The fourth station — Jesus meets his mother — is tender and light. A splash of white and yellow rises from the ground as if to hold the pair up. DeGrazia framed the embracing mother and son with flowers.

At the start of the DeGrazia stations, Christ shoulders his large cross. “He’s carrying the weight of the world. He’s carrying the weight of us, the sinners,” DeGrazia said.

In later stations, the cross nearly overcomes Jesus and his body begins to contort under its burden.

The series ends with the Resurrection, a nontraditional station DeGrazia chose to add. The church acknowledges 14 traditional stations, ending with Christ’s burial in the tomb. Some modern prayer books now include the Resurrection and St. John Paul II added it in 1991 when he led the Way of the Cross at the Colosseum in Rome.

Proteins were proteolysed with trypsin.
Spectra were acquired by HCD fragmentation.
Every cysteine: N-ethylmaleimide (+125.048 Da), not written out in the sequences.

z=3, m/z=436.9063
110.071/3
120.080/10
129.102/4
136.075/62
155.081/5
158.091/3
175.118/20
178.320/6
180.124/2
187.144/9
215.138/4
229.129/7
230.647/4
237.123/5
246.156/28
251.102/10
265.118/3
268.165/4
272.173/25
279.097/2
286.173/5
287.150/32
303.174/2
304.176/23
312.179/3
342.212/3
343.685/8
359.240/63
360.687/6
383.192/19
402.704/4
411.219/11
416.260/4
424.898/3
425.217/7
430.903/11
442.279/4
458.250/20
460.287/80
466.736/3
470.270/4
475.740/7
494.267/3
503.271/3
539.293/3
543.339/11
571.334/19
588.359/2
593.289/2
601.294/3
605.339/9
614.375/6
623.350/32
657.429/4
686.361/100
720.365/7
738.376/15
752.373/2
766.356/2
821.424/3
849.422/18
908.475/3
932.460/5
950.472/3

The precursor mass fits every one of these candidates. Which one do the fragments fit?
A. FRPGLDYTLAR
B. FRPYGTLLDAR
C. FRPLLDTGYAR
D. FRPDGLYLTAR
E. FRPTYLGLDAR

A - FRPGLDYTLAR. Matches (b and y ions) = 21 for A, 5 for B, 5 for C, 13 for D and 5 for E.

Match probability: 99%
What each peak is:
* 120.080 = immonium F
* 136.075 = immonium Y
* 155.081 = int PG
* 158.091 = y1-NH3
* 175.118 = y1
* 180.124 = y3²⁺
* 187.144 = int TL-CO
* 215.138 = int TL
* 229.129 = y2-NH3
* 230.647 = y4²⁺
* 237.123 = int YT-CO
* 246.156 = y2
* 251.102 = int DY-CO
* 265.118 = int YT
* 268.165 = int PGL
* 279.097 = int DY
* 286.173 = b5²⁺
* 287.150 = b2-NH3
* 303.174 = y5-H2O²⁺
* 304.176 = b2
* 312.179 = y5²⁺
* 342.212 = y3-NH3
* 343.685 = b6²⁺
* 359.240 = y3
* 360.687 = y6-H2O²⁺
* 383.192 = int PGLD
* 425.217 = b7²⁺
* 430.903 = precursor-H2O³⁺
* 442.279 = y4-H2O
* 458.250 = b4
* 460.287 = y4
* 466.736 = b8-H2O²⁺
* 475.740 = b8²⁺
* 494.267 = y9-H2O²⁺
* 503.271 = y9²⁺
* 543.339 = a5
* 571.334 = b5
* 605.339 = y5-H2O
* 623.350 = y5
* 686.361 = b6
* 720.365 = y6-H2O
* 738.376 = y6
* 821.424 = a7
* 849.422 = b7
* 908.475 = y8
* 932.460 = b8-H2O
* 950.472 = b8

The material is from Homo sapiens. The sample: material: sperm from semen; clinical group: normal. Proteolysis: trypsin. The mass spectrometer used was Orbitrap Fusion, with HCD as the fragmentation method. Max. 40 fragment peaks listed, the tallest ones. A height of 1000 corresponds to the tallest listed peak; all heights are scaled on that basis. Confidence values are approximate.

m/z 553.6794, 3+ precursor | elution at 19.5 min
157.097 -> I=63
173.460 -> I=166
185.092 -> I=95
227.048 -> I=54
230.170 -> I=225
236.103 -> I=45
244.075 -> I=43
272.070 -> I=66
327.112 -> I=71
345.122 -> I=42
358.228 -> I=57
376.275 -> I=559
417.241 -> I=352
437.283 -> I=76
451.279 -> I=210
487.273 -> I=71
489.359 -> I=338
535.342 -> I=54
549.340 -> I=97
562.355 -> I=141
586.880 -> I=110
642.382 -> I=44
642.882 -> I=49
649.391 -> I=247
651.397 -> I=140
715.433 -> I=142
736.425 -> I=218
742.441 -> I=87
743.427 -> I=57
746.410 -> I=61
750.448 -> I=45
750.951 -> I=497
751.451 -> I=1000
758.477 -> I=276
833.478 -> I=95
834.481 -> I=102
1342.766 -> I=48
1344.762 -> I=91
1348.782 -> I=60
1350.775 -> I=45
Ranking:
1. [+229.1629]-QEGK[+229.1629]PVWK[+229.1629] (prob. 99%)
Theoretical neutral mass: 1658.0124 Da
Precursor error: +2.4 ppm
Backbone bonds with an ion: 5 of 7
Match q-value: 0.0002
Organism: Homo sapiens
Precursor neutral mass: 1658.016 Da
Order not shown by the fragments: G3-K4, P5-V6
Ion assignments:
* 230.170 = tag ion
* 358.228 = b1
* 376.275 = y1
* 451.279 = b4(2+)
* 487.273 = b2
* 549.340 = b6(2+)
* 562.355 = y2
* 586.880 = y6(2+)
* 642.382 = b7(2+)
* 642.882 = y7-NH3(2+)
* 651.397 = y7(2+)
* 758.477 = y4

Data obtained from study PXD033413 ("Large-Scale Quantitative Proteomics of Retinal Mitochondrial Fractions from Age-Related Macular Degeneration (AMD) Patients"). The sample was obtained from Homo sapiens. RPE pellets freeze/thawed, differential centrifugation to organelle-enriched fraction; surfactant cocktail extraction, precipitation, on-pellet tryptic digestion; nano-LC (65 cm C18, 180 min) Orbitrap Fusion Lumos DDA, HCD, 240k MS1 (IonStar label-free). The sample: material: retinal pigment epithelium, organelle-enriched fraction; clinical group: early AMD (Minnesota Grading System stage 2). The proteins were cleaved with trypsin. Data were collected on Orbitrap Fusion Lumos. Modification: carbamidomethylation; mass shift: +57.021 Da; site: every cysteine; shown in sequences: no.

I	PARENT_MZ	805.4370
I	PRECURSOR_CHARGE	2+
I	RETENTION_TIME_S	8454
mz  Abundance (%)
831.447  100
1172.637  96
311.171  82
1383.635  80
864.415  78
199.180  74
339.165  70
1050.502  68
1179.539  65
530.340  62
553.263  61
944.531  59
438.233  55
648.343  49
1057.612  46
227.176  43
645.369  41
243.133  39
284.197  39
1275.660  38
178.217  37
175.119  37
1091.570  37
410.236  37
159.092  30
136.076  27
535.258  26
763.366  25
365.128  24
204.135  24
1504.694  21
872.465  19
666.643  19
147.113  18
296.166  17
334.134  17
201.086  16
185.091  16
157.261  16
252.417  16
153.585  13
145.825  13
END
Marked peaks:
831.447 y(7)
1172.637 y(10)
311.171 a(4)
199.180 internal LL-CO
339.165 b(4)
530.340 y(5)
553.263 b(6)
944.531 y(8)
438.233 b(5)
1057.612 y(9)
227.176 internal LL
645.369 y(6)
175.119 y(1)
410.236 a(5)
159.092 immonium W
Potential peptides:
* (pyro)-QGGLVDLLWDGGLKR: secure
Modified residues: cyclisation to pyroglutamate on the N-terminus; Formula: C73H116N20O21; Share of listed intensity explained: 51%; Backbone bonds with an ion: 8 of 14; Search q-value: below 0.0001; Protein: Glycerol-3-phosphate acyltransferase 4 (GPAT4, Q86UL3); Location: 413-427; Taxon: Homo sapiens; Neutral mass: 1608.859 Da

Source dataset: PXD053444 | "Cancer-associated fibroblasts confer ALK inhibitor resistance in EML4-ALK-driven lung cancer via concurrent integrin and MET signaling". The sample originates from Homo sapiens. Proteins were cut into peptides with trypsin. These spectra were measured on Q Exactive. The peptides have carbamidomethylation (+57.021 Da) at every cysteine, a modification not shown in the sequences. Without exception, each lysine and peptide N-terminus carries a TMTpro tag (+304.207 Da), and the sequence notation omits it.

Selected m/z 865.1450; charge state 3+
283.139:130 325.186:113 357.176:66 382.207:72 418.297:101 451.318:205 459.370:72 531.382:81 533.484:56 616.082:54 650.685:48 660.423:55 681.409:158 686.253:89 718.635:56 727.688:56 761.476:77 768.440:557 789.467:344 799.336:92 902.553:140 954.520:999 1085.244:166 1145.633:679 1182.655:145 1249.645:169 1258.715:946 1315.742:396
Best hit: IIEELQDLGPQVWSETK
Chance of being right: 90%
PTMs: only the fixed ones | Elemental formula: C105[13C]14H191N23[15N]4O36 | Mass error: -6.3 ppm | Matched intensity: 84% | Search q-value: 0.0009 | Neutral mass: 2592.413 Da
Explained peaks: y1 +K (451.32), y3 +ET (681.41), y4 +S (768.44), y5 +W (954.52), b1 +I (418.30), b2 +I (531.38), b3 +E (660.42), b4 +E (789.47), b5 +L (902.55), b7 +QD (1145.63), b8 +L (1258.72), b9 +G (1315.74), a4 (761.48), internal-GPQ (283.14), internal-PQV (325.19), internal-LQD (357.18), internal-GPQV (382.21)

DeGrazia said he didn’t consider the Way of the Cross complete without the risen Christ: “To me this is the way the Way of the Cross should end, with Christ risen. Alleluia.”

Angels, dancing children and a Yaqui deer dancer celebrate Christ in glory in the Resurrection painting.

DeGrazia’s paintings of Christ’s crucifixion and resurrection are exhibited each Lent and for a few months after Easter at the DeGrazia Gallery in the Sun. This year the gallery also is showing several of his depictions of Our Lady of Guadalupe. His paintings of Father Kino are part of the permanent exhibit.

The mission chapel sits adjacent to the gallery. Its walls are decorated with DeGrazia’s interpretations of Father Kino, Mary and St. Juan Diego. There also are paintings of angels and Indians. On top of adobe bricks, sit mementos, crosses, pictures and other items left by visitors.

In their biography, the Johnsons called the painter a “complicated man” who had once described himself as “not saint nor devil, but both.”